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Chapter Five 1999 Post-Elections Period - Leicester Research ...

Chapter Five 1999 Post-Elections Period - Leicester Research ...

167 any solutions to the

167 any solutions to the problem except to proclaim that ordinary Malawians were to blame for voting for the UDF. The stance taken by the BNL newspapers against the UDF must be viewed in the context of the stable‟s ownership. It is only to be expected that the BNL newspapers would be highly partial to the MCP‟s political position and biased against the UDF. It should, therefore, be of no surprise that the BNL newspapers took this obviously biased position. 5.4.2 The NPL Newspapers: Government Journalism The analysis in the preceding sections reveals the NPL newspapers‟ continuing association with the UDF. The NPL stable‟s consistent criticism of the opposition and unquestioning siding with the UDF and the government clearly places it in the government journalism model. The NPL stable‟s stance in the Unity Frame is an important place to begin in ascertaining the above assertion. In that frame, the NPL newspapers consistently named the opposition leaders for being responsible for the post election violence. The newspapers consistently called on the opposition leaders to accept the outcome of an obviously flawed electoral process. In fact, the owner of the NPL newspapers, Aleke Banda (1999a & 1999b), gave his newspapers the lead in one of his articles published in two parts on 4 July and 11 July. In those articles, Banda urged the opposition to take the example of the late Kamuzu Banda who had accepted the outcome of the 1994 without question. For the next weeks, the editorial writers at the Nation took this up and repeated the accusation 14 times in different editorials and opinion pieces. In this manner, the NPL newspapers placed the burden of ending the violence on the opposition (See Table 5.3).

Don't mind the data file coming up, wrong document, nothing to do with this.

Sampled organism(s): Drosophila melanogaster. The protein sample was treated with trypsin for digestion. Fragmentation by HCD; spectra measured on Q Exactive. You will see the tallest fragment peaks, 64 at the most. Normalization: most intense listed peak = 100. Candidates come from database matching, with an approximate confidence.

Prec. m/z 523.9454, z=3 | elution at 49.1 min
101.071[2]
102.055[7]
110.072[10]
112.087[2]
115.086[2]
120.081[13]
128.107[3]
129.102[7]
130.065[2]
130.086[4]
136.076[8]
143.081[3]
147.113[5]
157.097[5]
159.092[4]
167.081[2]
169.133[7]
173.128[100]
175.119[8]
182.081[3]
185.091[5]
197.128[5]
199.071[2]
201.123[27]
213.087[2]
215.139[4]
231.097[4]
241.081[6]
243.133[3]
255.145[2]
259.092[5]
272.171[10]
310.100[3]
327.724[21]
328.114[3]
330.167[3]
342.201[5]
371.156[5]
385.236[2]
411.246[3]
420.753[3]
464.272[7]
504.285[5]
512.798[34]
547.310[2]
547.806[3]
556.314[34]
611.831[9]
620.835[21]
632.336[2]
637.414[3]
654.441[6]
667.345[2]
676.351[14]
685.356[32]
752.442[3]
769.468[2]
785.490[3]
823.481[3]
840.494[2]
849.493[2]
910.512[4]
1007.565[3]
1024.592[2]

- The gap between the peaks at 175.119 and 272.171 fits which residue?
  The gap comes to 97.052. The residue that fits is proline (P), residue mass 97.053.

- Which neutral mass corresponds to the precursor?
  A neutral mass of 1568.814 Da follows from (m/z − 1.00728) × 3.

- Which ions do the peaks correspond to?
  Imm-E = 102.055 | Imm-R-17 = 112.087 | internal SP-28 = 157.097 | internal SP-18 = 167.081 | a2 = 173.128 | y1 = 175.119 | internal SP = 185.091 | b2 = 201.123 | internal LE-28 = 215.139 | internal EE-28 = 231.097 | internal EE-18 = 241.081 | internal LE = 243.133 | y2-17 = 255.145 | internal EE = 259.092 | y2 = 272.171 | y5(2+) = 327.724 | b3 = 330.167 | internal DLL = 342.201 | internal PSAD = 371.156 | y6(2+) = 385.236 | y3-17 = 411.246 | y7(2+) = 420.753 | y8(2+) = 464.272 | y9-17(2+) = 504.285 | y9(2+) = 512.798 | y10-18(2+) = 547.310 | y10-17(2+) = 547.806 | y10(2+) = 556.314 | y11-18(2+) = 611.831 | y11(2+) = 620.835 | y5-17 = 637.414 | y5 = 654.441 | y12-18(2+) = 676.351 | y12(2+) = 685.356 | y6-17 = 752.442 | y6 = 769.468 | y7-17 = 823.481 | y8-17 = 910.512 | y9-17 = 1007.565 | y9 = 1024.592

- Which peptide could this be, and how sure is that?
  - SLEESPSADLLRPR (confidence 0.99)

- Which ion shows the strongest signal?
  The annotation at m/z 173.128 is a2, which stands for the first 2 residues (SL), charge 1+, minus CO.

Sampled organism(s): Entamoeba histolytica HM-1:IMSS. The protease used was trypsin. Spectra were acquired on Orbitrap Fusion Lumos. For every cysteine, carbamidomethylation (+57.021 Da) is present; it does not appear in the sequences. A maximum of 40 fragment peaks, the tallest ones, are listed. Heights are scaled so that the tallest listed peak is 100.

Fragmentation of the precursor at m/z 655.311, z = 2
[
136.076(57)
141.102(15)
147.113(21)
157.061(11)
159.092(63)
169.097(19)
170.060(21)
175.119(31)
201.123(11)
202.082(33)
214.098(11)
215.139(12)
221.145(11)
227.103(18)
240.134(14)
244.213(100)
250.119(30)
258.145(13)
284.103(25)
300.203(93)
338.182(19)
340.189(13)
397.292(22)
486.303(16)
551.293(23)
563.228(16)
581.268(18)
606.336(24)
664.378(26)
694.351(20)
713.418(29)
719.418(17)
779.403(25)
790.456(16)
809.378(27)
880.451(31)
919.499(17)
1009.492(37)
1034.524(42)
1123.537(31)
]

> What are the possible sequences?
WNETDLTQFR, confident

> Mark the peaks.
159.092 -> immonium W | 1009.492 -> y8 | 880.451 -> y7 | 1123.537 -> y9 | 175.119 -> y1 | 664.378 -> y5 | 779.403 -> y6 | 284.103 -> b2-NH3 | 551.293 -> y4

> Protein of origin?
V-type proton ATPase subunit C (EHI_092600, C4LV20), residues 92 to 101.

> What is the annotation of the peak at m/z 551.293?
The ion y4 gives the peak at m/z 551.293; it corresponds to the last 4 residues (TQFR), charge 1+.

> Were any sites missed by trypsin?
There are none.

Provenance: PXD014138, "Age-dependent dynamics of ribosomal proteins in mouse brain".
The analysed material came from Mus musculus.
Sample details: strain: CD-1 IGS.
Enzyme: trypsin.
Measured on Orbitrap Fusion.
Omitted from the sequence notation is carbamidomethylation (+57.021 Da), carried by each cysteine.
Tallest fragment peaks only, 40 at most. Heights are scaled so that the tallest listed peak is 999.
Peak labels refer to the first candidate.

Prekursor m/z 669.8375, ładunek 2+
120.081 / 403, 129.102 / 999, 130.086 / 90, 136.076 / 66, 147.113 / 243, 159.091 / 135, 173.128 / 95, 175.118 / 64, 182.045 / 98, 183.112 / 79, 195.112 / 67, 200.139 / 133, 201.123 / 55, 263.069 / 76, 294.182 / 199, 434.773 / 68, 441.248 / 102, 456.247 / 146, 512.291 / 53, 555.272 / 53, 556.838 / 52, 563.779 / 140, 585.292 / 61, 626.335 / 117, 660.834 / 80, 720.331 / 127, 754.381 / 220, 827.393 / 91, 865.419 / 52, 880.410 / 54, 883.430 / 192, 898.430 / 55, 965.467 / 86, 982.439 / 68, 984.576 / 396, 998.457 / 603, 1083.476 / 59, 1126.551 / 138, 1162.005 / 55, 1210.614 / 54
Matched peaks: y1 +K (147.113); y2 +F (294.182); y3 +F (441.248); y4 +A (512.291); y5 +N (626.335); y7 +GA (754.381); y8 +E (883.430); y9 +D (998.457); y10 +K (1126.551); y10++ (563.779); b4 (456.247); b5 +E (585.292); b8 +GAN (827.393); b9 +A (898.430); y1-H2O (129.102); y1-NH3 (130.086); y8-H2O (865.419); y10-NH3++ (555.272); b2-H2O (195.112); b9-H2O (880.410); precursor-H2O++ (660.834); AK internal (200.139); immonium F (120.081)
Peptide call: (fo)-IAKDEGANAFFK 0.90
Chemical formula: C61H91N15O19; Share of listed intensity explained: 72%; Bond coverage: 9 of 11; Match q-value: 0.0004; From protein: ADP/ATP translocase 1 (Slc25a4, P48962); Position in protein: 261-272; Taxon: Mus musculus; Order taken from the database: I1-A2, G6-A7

168 However, the NPL newspapers did not offer pro-government/UDF frames except to offer counterarguments against the MCP/AFORD alliance‟s and the BNL stable‟s framing. The newspapers did not show much interest in commenting on the curtailed National Assembly session either. In essence, the newspapers seemed to have taken a slight disinterest in the political happenings of the post-election period except to rebut the opposition political position. Ephraim Munthali, the Lilongwe Bureau Sub-Editor noted in an interview: It was not a stand-offish position as you put it. . . . The opposition politicians were not engaging the government on the issues . . . and AKB (Aleke Kadonaphani Banda), to give him credit does not interfere with what we do (Mchakulu, 2004, p.18). In other words, the NPL had nothing to tell the nation because the politicians were not discussing the real issues. Of course, the question of Aleke Banda not interfering in the editorial direction may have been overstated as demonstrated in the foregoing paragraphs. 5.4.3 Summary This chapter has proved that the NPL newspapers continued to tilt towards the UDF and the government. Indeed, Patel (2000) observed that the NPL newspapers made noticeable shifts away from neutrality when it came to covering the UDF by providing the party and the government favourable editorial commentary based on highly speculative narratives. The BNL newspapers remained beholden to the MCP even in the face of pressure from the government and the UDF. Thus, the same uncritical parroting of the MCP position observed in the 1994 post-election period for the BNL newspapers remained true in the 1999 post-election period.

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